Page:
SPEECHLESS: LATINX STUDENTS FEEL PRESSURE TO AVOID NATIVE LANGUAGE

SILVIA OAKLAND, TRUMPET EDITOR IN CHIEF

Culture, heritage and language are a small list of things people hold near and dear as part of their representation. On campus, students opened up about feeling the need to assimilate to what they were seeing in their environment.

“I think in the beginning it was harder for me,” Leticia Silva, second-year music major, said. “It was people just thinking or saying ‘oh no she’s just the Brazilian girl.’ I couldn’t be seen as a musician, student or a friend, no I was a Brazilian here.”

The feeling of loneliness was also present when Silva first began her time on campus. With groups like International Club (IClub), Silva felt the support from within the group that allowed her to become more comfortable with herself and her time on campus.

This sense of community however also created a divide between students in I-Club and those who were not. Dr. Zak Montgomery, associate professor of Spanish, said these student groups can be beneficial for students, but also can create a divide for them.

“Having groups is good but I think that sometimes people feel excluded because they’re not an international student so they don’t participate in iclub,” Montgomery said. “Or they’re an international student from a Latin American country and they don’t want to participate in S.A.L.S.A. [Spanish and Latin Student Association] because they don’t think they belong there either.”

Silva came to Wartburg much like any other student, to learn. But for a period of time, Silva said the classroom was a difficult environment to navigate.

Instead of speaking during class, Silva would wait until the end of class when other students had left to ask professors questions. “I tried to hide all of my accent,” Silva said. “I tried to not talk in class, to sit in a place where no one could see me and I tried to avoid people so they didn’t have a reason to laugh at me or make fun of me.”

Alondra Gonzalez, third-year international relations and philosophy double-major, suggested that professors should be required to have a form of cultural competency to help them understand the diversity they could see within their classroom and how to approach issues that they might be afraid to discuss.

Montgomery said faculty and staff are working to make sure students are feeling comfortable in the classrooms, but not through a class setting.

Montgomery also said students might not always see this because there are many conversations that happen outside of regularly scheduled faculty workshops, such as the fall faculty workshop which consists of multiple days of meetings where specific professional development conversations are held.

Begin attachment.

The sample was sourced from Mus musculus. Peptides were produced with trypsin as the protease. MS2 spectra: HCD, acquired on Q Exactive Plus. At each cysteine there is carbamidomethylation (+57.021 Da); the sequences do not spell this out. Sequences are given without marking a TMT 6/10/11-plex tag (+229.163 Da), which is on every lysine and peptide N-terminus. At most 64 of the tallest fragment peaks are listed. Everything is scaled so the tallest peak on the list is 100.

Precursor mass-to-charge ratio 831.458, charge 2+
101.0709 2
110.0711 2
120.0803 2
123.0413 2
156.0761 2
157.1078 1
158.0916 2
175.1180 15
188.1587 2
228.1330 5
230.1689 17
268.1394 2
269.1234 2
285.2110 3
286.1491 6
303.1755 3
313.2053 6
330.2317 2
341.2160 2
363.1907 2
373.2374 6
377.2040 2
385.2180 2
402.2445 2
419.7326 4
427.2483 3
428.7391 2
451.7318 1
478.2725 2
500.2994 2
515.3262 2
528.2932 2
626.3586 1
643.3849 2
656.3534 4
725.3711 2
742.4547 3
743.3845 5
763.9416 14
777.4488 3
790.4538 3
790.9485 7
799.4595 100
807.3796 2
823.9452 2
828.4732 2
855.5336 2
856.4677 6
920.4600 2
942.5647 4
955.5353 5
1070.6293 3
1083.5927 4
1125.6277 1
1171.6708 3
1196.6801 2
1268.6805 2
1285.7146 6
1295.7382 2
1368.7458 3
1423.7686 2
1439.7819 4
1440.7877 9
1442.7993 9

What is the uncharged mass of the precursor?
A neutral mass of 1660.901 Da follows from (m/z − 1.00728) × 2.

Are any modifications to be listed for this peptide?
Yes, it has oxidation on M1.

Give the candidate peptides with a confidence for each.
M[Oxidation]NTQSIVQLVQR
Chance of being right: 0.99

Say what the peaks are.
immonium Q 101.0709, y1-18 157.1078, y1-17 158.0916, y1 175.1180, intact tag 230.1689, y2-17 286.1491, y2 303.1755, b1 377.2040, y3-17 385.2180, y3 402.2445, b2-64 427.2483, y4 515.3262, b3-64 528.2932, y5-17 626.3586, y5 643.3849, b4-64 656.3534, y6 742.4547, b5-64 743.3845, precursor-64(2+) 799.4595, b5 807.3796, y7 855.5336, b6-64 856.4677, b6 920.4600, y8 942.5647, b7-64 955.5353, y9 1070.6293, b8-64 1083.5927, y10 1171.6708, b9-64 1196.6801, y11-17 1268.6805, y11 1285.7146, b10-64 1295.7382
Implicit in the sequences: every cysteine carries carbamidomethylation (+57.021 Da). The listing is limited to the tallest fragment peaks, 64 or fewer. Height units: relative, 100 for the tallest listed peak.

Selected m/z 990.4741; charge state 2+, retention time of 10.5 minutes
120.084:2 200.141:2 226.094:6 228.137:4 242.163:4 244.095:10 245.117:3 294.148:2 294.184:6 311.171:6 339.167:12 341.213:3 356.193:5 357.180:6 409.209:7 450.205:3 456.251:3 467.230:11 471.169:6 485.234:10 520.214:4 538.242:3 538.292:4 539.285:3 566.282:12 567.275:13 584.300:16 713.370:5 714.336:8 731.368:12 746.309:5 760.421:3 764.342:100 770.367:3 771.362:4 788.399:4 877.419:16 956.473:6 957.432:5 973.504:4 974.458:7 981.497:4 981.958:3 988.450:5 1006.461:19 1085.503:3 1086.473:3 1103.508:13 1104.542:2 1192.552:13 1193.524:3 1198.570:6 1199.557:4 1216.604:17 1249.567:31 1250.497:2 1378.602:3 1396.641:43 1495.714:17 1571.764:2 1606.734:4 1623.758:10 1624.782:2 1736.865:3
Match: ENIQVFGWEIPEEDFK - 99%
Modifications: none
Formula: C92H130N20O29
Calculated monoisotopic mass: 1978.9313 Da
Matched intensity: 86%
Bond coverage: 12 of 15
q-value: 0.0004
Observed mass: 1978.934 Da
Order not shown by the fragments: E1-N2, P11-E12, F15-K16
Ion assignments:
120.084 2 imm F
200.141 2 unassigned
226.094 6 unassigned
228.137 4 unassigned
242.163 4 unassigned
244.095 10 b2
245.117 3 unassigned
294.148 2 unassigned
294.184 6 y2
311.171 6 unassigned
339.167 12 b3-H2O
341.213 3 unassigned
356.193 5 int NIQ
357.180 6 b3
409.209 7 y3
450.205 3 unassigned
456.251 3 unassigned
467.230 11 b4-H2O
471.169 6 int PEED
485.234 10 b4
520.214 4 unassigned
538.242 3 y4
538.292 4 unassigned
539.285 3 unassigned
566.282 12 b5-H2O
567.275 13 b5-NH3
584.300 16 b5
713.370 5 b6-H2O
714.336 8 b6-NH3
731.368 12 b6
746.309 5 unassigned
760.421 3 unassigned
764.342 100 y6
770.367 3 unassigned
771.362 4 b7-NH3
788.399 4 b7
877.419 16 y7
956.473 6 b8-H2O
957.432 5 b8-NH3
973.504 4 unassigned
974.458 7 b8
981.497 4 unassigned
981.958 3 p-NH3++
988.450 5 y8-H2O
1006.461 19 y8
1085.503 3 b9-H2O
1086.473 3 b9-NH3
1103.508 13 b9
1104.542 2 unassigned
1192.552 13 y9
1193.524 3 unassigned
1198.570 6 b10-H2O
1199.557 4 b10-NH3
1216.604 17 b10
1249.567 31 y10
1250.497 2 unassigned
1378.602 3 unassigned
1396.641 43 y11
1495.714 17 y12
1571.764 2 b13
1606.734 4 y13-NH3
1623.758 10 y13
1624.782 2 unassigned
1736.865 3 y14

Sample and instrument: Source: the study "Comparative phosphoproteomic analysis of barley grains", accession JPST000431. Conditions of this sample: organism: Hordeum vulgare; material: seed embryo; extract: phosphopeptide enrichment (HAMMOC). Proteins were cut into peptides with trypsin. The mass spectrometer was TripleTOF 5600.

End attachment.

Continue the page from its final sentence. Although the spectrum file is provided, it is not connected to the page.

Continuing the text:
“There are a lot of conversations that happen behind closed doors with faculty and staff about these issues,” Montgomery said. “We have suggestions over lunch, over coffee where we talk about how to better support this group or that group.

“It’s the way I identify myself, express myself, it’s the way I feel more like me,” Gonzalez said. “That’s the way I talk with my family. It’s hard just to go by one language, it’s like you’re losing a little bit of yourself.”

Montgomery also said that from his own research he has noticed at times there can be discrimination that happens between Latinx students who are born or raised in the United States and those that come from other coutnries. Both groups have different experiences but he hopes they can work together with groups like S.A.L.S.A and I-Club to have powerful and important conversations.

“Growing up I had to balance both languages, I didn’t see I had an accent,” Gonzaelez said. “I always assimilated to what culture I was in. I thought the right accent was the American accent because the more similar you are the less looks you’ll get, the less reactions and discrimination you’ll get. But everyone has accents, there isn’t one right accent.”

Silva said the I-Club events hosted are for everyone, not just international students. Silva and other members of I-Club are encouraging students in I-Club to join other student groups while reassuring the support they offer will still be present.

“In order to make a change we need to be ready to explain to people who we are so we can strengthen our own identity and help others understand,” Gonzalez said. “I think as people that are diverse it is like an unspoken duty.”

For more information on I-Club or S.A.L.S.A., go to wartburg.edu/orgs/.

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